Nobel prize winner: Aust Govt increasing the cost of power

Physics Nobel laureate Steven Chu has said Australian policymakers, by winding back carbon reduction policies, are actually going to make power more expensive. Is he nuts?

Physics Nobel Prize winner and former US Energy Secretary, Steven Chu, made an interesting remark during his visit to Australia this past week. In an interview on Radio National’s breakfast program he was forced to reluctantly comment on the approach of Australian governments to the issue of climate change:

GREGG BORSCHMANN: Are you saying that in Australia that we’re looking at a failure of political leadership on this issue [climate change]?

STEVEN CHU: Well let’s see, what I’m saying, you can say it simply, I think the leaders in Australia are right now opting to make the cost of electricity more expensive for its citizens. Is that a failure? Yes.

For many policymakers and politicians this would come as an incredibly puzzling remark. How on earth could it be that by ignoring or downplaying the issue of climate change we could be making electricity more expensive? Didn’t the carbon tax just go and power bills went down by 5.5%? Also, the Australian Energy Market Commission has been keen to suggest that while the extra costs of subsidising renewable energy have been offset by it creating an oversupply of power that is depressing prices in the overall wholesale electricity market, this is likely to be temporary.

So is this physics Nobel laureate nuts?

Well, the answer comes down to how he anticipates technology to evolve in the future; it is not based on what we get with our current infrastructure. Of course, when the vast proportion of our existing energy infrastructure in place is carbon-intensive and its construction costs sunk and irretrievable, when we try to reduce emissions it costs more.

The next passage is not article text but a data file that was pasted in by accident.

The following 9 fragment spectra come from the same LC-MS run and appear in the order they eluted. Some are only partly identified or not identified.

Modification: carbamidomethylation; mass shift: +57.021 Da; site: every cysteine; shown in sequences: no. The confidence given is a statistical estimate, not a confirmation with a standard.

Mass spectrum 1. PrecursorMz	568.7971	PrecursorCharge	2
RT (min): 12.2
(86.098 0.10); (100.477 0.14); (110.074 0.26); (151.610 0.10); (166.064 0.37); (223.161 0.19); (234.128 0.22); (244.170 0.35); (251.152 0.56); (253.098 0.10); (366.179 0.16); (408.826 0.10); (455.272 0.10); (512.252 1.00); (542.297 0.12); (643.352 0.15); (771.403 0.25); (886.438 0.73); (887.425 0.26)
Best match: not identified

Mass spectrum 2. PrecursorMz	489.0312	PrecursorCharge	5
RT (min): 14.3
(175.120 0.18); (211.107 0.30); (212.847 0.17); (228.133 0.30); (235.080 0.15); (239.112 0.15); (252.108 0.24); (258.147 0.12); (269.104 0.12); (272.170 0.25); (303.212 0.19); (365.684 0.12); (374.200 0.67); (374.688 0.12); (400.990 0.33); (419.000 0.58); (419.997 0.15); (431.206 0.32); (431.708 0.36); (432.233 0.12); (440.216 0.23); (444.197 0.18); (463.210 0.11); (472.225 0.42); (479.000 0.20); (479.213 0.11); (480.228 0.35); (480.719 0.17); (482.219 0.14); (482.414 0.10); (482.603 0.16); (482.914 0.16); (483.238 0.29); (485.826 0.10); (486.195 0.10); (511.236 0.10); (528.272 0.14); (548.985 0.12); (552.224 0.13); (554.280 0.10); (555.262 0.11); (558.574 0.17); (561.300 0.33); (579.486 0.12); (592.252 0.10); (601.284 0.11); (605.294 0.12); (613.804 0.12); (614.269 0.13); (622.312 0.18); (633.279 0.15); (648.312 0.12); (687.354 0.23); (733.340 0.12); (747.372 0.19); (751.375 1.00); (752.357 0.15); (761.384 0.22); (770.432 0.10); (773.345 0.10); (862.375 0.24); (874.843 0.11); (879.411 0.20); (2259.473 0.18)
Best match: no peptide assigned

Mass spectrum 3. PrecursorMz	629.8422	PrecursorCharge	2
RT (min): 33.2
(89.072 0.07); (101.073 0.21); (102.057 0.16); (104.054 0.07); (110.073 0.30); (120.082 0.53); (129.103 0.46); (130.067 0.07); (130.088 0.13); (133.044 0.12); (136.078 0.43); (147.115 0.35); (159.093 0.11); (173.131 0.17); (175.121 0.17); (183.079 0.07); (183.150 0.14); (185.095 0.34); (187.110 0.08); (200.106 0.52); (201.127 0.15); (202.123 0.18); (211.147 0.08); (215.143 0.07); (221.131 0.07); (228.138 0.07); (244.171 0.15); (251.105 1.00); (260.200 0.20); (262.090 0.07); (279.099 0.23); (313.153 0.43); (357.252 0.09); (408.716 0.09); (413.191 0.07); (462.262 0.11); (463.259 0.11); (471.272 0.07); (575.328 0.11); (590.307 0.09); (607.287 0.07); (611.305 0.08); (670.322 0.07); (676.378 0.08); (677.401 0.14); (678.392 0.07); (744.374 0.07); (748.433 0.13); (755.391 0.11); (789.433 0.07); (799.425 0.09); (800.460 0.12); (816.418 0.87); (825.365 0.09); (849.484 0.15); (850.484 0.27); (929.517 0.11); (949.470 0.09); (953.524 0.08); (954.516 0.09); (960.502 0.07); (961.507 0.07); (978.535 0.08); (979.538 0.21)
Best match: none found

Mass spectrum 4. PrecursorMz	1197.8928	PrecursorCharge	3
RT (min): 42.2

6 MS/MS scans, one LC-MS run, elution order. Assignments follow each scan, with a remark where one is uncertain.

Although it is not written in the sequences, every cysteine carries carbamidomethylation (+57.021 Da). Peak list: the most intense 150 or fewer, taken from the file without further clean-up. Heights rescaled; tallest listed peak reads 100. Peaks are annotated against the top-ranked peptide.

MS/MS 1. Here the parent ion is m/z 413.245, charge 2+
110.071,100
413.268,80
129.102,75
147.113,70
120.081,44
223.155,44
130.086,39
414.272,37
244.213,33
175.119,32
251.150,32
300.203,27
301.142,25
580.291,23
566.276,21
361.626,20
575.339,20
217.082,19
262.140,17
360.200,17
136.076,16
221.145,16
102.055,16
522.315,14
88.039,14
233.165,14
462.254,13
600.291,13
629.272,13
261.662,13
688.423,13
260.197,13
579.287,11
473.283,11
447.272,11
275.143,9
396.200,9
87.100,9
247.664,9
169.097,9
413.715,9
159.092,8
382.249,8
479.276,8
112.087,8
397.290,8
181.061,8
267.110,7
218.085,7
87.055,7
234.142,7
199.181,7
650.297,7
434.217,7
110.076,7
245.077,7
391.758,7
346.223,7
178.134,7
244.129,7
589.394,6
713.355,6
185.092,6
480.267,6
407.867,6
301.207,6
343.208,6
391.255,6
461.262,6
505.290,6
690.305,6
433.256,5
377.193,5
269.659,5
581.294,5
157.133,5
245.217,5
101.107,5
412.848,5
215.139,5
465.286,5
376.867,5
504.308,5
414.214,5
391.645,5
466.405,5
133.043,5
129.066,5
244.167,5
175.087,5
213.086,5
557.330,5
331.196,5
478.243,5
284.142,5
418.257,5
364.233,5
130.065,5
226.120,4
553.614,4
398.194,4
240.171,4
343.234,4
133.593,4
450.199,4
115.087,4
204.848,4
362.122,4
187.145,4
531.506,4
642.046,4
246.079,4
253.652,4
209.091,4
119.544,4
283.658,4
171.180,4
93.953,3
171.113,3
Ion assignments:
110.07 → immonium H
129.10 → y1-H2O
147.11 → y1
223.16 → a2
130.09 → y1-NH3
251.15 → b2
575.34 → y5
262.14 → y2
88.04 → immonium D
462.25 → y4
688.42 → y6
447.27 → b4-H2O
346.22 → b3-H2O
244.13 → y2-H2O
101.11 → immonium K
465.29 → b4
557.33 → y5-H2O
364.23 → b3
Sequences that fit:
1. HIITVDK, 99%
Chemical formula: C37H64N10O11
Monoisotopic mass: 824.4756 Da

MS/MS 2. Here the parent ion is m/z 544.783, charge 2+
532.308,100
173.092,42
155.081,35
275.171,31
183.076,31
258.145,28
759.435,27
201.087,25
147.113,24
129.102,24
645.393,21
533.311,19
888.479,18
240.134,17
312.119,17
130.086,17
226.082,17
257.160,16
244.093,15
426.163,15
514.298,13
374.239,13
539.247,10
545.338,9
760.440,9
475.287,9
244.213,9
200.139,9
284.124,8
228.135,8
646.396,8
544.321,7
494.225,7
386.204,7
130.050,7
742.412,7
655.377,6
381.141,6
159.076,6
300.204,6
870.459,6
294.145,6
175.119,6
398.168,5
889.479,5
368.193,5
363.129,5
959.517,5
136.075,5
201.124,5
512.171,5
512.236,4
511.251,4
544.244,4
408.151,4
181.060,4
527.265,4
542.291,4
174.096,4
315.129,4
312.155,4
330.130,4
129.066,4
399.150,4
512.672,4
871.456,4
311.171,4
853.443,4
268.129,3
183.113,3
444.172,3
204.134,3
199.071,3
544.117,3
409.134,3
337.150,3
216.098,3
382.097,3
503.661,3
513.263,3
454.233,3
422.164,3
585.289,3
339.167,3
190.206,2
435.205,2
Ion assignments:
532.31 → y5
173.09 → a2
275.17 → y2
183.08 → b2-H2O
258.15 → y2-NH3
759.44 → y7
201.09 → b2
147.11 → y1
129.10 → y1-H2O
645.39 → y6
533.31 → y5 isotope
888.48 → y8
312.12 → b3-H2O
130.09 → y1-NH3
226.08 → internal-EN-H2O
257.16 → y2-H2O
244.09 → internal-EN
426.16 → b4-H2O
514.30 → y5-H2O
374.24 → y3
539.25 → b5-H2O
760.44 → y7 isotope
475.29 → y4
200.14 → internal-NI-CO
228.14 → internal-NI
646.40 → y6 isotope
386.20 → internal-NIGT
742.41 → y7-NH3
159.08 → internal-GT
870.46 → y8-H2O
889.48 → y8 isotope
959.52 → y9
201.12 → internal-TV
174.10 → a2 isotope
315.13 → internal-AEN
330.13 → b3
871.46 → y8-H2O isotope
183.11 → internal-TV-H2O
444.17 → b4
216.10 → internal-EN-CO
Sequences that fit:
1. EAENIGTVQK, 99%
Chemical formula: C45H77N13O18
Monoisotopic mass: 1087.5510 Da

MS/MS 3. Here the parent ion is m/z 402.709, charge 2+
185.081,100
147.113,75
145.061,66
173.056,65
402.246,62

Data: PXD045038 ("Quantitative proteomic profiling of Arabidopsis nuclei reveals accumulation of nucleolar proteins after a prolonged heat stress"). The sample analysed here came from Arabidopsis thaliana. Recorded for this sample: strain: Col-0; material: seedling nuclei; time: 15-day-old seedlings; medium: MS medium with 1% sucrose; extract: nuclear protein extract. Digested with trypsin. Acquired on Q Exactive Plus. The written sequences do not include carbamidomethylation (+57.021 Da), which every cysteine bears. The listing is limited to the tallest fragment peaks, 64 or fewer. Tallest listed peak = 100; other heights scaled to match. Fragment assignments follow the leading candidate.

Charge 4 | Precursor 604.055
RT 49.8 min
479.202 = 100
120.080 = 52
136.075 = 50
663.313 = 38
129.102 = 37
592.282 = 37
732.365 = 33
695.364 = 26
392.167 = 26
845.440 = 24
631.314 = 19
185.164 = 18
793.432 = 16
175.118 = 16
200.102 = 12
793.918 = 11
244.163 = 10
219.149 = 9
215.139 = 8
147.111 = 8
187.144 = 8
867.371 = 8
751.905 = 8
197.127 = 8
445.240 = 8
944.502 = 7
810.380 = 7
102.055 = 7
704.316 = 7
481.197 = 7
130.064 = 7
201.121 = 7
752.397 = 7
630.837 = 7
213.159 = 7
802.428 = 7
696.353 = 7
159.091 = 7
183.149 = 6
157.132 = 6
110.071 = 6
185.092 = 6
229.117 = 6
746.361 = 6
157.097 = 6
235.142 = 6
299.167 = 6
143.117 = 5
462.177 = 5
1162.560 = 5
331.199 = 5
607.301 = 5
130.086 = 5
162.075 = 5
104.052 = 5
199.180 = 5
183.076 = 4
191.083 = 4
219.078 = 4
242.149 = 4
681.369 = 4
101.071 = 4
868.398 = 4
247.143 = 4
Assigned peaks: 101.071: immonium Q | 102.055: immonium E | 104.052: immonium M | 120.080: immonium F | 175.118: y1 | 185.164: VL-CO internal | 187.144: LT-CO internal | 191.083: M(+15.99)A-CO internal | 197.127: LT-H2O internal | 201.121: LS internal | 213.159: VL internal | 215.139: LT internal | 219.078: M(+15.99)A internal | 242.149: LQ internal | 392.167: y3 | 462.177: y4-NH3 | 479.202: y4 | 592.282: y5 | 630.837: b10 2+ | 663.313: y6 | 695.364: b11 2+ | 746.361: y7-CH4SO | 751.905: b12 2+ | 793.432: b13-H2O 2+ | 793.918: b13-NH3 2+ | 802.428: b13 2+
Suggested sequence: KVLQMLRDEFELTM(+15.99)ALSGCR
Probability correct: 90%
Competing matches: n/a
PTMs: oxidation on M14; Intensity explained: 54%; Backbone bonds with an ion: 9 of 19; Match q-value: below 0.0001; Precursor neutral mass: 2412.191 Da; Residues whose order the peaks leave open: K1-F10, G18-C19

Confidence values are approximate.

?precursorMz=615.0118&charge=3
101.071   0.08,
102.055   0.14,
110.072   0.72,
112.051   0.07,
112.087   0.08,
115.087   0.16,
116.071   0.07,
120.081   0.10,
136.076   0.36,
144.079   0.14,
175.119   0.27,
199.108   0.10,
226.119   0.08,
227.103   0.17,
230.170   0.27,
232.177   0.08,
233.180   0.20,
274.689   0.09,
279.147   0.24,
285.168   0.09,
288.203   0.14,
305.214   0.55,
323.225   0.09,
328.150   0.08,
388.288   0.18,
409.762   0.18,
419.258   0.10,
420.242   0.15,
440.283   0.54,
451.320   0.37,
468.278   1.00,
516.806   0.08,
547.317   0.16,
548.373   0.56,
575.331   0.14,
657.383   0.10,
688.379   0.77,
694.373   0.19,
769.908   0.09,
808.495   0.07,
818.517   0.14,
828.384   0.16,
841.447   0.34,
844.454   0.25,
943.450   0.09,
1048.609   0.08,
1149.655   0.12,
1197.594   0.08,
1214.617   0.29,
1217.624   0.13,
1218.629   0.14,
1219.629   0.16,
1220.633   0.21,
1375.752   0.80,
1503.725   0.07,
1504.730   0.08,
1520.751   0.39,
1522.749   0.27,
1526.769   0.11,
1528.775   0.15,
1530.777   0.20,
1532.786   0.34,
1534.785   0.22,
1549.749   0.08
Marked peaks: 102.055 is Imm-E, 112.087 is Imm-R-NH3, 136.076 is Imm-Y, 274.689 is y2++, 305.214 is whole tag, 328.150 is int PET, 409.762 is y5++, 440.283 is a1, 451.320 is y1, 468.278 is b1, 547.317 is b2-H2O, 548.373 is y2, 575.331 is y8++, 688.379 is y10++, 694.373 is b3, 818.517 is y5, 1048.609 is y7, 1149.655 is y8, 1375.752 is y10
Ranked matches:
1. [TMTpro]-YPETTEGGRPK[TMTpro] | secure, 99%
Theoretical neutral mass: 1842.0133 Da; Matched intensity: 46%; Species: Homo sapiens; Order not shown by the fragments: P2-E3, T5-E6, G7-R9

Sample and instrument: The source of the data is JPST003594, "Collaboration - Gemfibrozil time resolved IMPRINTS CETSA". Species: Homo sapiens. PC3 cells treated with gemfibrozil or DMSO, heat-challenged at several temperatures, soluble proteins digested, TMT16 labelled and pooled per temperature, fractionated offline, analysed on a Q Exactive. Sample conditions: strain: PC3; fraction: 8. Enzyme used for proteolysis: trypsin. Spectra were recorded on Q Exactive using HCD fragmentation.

But that wouldn’t be the case if were starting with a blank sheet of paper. Chu explained that in the United States if you’re constructing a new power station you wouldn’t build a plain vanilla coal power plant even if you ignored the risk of a carbon price, because it costs 20% more than wind.

He also said:

In Australia you’ve got stunning sun, solar. I would hazard a guess that solar’s going to become within five years, 10 years max and maybe even today, it’s the low cost option. It certainly will be within a decade.

He’s not the only one projecting such an outcome. The UK’s energy minister foresees something similar in bright, sunny England of all places.

Given this, you might think, well, actually, the best strategy is to in fact wait and not do anything to change. However energy systems and markets can’t change on a dime. And you’re going to have to invest in your power system in the meantime – do you invest in equipment compatible with optimising for the past or for the likely future?

In addition, thanks to carbon emission reduction policies like the Renewable Energy Target and the Victorian and NSW energy efficiency targets, we’ve already got businesses and people that have invested in developing capabilities to roll-out this new energy infrastructure. Should we let them go out of business and become unemployed so their capabilities rot on the vine over the next decade when we’ll need them en-masse?